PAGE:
Authors of section

Authors

Richard Buckley, Andrew Sands, Michael Castro, Christina Kabbash

Executive Editors

Joseph Schatzker, Richard Buckley

Open all credits

ORIF: screw fixation

1. Principles

Indication

Indication for ORIF is deformity, such as malrotation or malangulation.

Indication for ORIF is deformity, such as malrotation or malangulation.

Stable fixation

Open reduction internal fixation with one or more lag screws may be performed.

hallux proximal phalanx diaphysis simple

Protection plate

When only one lag screw is used, the fixation should be protected with a plate. This enhances the degree of fixation and permits a greater degree of weight bearing which facilitates functional rehabilitation. If possible, insert the lag screw through the plate, as this increases the degree of stability.

orif screw fixation

Percutaneous K-wire fixation

Alternatively, closed reduction using fixation with two or more K-wires may be performed. This may be indicated in patients with poor soft tissue envelope or extensive medical comorbidities.

orif screw fixation

A minimum of two K-wires are required for rotational stability. K-wires may be placed parallel or crossed. For parallel placement, K-wires enter the distal phalanx and exit the first metatarsal proximal to the head.

orif screw fixation

If crossed K-wires are to be inserted, the fracture site should be proximal or distal to where the wires cross.

orif screw fixation

2. Patient preparation and approach

Patient preparation

This procedure is normally performed with the patient in a supine position.

nonoperative treatment

Approach

Diaphyseal fractures of the proximal phalanx of the hallux are best approached through a medial approach (see Medial approach to the hallux).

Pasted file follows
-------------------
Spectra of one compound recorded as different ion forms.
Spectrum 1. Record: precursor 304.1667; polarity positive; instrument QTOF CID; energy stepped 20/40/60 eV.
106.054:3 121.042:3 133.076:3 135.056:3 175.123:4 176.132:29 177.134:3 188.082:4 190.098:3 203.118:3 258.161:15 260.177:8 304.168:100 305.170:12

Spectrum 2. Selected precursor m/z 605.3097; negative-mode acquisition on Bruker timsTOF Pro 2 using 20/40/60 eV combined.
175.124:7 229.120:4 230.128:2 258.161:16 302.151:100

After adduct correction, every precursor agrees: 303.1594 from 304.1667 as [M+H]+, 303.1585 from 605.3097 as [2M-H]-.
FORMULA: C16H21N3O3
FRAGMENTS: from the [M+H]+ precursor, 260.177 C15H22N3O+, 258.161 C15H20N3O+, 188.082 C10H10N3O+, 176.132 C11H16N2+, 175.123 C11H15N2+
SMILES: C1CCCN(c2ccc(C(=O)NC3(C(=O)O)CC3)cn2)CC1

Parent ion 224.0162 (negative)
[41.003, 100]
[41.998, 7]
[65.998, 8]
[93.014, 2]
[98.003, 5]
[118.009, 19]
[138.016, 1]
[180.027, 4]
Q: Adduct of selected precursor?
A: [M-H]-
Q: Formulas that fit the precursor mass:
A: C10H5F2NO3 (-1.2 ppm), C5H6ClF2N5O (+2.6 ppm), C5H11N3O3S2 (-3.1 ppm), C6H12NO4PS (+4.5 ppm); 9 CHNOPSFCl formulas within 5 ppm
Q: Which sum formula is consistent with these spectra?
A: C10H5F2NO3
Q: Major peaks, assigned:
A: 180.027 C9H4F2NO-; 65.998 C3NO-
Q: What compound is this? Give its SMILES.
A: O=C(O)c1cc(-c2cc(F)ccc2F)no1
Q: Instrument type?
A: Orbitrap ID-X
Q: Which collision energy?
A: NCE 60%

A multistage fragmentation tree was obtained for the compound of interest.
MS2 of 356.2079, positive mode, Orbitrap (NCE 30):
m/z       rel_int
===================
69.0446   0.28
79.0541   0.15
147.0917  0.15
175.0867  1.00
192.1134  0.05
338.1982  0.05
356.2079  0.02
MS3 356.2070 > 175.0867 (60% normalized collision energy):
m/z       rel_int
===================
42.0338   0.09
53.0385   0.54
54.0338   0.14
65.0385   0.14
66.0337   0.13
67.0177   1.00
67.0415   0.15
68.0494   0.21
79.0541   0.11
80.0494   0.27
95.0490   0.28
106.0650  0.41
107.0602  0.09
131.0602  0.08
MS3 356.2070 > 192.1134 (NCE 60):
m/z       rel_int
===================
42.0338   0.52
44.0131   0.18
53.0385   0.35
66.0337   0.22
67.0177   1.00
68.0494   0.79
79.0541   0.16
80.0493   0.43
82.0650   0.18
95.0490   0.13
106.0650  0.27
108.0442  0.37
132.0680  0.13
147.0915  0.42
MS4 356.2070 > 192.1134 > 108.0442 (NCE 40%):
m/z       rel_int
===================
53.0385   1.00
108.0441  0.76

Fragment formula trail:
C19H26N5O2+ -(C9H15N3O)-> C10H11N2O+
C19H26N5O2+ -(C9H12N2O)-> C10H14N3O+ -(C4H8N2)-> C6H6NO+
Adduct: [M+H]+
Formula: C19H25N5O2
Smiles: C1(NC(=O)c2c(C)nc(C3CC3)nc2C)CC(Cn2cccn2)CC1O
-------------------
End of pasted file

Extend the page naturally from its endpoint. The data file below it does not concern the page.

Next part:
Diaphyseal fractures of the proximal phalanx of the hallux are best approached through a medial approach.

3. Reduction and preliminary fixation

Direct reduction

Use a periosteal elevator as a lever to reduce the fracture.
Restore anatomical axial rotation, length and angulation.

Use a periosteal elevator as a lever to reduce the fracture.

Placement of the clamp

Apply the points of the reduction clamp so that the points are at right angles to the fracture line. This helps in reducing the fracture and in applying compression.
Once reduced and compressed, maintain the reduction with a K-wire.

Apply the points of the reduction clamp so that the points are at right angles to the fracture line.

Preliminary fixation

The K-wire can be introduced through the same approach, but it must be positioned in such a way that it will not interfere with subsequent fixation.

The K-wire can be introduced through the same approach, but it must be positioned in such a way that it will not interfere with

4. Fixation

Lag screw insertion

These fractures usually have inherent stability, which makes lag screw fixation sufficient. Rarely a plate must be used to protect the lag screw fixation.

orif screw fixation

Preparation and shaping of the plate

Cut the plate to the appropriate length.
Bend and twist the plate to contour it to fit the anatomy of the bone.

orif screw fixation

Application of the plate

Occasionally the middle screw has to be left out if it interferes with the lag screw.

orif screw fixation

5. Aftercare

Immediate postoperative treatment is rest, ice and elevation.

The patient should be encouraged to begin early weight bearing. A stiff-soled, rocker bottom orthosis, such as a cam walker, is helpful in protecting the toe.
Patients must exercise their ankle and subtalar joints out of the cam walker to prevent stiffness.

X-ray the toe at 6 weeks to confirm satisfactory union, and remove K-wires if present. Once the fracture is united, the orthosis may be gradually discarded.
Removal of the lag screw is necessary only if the screw is causing symptoms.

orif plate fixation